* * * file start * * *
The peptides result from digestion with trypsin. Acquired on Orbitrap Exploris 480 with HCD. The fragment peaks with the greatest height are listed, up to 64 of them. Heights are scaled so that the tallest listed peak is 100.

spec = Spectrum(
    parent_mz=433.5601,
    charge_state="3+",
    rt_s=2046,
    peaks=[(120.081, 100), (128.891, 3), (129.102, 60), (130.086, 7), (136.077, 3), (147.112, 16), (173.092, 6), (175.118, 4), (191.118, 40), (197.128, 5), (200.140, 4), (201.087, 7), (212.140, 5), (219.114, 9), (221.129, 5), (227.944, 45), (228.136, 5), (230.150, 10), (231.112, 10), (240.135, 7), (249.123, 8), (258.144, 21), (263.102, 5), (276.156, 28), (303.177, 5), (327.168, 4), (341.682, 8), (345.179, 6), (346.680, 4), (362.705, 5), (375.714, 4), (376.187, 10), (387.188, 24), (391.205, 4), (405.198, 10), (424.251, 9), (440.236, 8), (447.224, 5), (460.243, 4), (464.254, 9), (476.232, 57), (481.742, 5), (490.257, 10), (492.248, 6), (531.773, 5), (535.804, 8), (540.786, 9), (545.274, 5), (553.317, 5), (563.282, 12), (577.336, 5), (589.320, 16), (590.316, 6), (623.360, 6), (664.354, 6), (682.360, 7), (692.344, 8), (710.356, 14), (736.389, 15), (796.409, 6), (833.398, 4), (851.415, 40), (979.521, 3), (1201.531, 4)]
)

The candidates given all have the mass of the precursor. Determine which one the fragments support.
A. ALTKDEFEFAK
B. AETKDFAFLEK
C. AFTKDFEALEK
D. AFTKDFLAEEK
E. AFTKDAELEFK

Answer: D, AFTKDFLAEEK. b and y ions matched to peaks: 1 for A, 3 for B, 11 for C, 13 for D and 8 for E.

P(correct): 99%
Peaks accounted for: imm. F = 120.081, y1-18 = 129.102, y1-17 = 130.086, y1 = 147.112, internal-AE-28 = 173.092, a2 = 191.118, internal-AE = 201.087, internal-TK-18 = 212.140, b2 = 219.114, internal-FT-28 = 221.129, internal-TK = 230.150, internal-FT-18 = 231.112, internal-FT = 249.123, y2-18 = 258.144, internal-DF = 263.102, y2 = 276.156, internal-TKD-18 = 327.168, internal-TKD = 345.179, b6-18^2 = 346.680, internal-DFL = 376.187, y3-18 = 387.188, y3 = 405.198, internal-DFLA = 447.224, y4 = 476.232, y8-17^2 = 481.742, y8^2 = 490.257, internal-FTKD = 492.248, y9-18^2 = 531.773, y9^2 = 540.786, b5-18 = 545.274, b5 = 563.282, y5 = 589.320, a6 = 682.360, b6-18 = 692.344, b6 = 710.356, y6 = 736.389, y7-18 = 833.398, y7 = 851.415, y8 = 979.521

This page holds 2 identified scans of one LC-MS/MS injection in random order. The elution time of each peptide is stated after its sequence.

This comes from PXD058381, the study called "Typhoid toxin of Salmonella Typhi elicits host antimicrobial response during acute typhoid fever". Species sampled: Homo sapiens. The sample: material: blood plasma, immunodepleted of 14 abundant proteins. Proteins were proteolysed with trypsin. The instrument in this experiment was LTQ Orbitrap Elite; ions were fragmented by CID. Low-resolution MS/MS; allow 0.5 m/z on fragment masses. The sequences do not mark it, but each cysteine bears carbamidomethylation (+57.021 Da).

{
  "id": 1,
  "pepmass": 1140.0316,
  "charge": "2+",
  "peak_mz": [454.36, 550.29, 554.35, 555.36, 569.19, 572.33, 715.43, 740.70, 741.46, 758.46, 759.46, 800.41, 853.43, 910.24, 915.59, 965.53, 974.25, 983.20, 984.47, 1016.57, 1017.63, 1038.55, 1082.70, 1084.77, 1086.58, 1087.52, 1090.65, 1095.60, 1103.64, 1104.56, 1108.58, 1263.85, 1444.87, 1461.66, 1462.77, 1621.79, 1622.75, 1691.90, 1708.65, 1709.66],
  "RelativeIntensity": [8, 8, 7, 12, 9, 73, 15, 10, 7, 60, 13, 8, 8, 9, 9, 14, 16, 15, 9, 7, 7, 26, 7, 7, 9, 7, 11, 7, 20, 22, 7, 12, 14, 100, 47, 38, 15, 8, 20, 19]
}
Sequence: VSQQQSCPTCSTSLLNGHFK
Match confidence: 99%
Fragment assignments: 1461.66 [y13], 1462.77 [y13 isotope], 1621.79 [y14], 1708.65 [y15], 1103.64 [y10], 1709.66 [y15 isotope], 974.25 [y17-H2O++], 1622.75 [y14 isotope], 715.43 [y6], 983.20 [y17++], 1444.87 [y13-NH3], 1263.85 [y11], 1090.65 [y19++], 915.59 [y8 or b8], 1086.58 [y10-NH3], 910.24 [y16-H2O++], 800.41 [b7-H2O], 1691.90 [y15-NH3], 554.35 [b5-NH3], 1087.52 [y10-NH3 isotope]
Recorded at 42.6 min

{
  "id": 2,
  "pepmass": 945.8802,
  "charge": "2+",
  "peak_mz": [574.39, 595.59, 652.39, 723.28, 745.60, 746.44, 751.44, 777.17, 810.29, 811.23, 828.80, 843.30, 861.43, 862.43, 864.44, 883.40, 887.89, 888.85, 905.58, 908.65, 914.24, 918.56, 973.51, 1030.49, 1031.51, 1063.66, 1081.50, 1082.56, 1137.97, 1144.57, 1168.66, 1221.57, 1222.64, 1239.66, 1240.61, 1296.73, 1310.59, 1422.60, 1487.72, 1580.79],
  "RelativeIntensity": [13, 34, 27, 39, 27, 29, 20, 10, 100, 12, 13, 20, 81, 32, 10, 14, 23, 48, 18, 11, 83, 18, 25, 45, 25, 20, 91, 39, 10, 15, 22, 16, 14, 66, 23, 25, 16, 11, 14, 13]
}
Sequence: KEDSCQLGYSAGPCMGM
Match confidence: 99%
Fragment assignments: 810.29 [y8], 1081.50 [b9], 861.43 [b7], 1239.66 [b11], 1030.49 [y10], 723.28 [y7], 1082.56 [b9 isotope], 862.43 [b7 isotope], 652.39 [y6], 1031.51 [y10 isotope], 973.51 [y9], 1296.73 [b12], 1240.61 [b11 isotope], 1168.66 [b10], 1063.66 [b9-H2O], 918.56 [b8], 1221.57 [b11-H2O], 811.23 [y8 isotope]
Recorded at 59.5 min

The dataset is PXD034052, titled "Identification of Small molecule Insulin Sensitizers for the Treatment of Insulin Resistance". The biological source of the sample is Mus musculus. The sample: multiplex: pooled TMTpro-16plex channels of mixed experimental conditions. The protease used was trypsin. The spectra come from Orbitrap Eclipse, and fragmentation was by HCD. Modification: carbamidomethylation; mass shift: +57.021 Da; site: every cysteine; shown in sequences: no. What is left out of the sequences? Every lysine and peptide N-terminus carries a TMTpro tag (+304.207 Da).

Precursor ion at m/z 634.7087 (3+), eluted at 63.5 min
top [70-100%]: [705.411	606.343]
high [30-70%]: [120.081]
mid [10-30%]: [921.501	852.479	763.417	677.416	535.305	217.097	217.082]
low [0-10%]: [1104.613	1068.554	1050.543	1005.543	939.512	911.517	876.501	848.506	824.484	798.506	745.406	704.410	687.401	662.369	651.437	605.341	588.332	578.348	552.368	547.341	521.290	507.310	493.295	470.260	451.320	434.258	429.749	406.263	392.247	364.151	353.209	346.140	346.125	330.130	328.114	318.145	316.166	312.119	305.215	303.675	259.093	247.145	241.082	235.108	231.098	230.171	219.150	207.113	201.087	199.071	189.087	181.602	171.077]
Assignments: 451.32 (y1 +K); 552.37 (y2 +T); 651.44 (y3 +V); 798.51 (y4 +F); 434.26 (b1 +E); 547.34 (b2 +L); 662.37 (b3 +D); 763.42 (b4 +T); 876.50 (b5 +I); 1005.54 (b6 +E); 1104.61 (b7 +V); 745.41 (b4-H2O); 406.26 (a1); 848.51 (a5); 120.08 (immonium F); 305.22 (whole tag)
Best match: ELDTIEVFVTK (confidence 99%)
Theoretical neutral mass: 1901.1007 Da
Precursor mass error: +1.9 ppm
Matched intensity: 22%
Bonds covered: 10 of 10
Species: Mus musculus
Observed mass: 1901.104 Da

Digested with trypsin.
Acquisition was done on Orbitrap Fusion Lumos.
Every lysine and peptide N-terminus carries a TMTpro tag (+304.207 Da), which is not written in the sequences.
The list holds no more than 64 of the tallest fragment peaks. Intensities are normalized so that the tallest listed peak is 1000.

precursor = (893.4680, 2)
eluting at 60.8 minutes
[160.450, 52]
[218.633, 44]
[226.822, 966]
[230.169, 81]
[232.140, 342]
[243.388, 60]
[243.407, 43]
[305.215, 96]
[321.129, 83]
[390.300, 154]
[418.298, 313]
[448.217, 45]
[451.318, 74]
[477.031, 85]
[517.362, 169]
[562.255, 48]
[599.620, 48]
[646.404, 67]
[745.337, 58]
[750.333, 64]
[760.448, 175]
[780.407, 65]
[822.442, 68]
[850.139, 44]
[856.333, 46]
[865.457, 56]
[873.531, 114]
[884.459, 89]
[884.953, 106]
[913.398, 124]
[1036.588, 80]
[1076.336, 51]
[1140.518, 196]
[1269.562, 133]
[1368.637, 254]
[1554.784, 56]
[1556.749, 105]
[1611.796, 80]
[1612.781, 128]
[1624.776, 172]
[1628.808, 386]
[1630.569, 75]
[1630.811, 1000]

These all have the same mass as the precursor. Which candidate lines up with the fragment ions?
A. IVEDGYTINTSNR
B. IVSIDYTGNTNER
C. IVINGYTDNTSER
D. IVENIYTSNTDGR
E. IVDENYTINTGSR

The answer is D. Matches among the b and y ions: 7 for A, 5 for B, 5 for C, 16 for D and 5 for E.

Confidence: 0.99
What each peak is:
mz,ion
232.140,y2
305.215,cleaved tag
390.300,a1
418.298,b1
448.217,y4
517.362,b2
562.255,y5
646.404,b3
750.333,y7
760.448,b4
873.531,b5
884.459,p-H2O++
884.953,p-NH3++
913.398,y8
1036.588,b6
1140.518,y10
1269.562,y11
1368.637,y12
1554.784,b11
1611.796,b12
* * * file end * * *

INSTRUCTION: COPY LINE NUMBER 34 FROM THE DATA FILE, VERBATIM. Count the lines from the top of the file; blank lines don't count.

  "peak_mz": [574.39, 595.59, 652.39, 723.28, 745.60, 746.44, 751.44, 777.17, 810.29, 811.23, 828.80, 843.30, 861.43, 862.43, 864.44, 883.40, 887.89, 888.85, 905.58, 908.65, 914.24, 918.56, 973.51, 1030.49, 1031.51, 1063.66, 1081.50, 1082.56, 1137.97, 1144.57, 1168.66, 1221.57, 1222.64, 1239.66, 1240.61, 1296.73, 1310.59, 1422.60, 1487.72, 1580.79],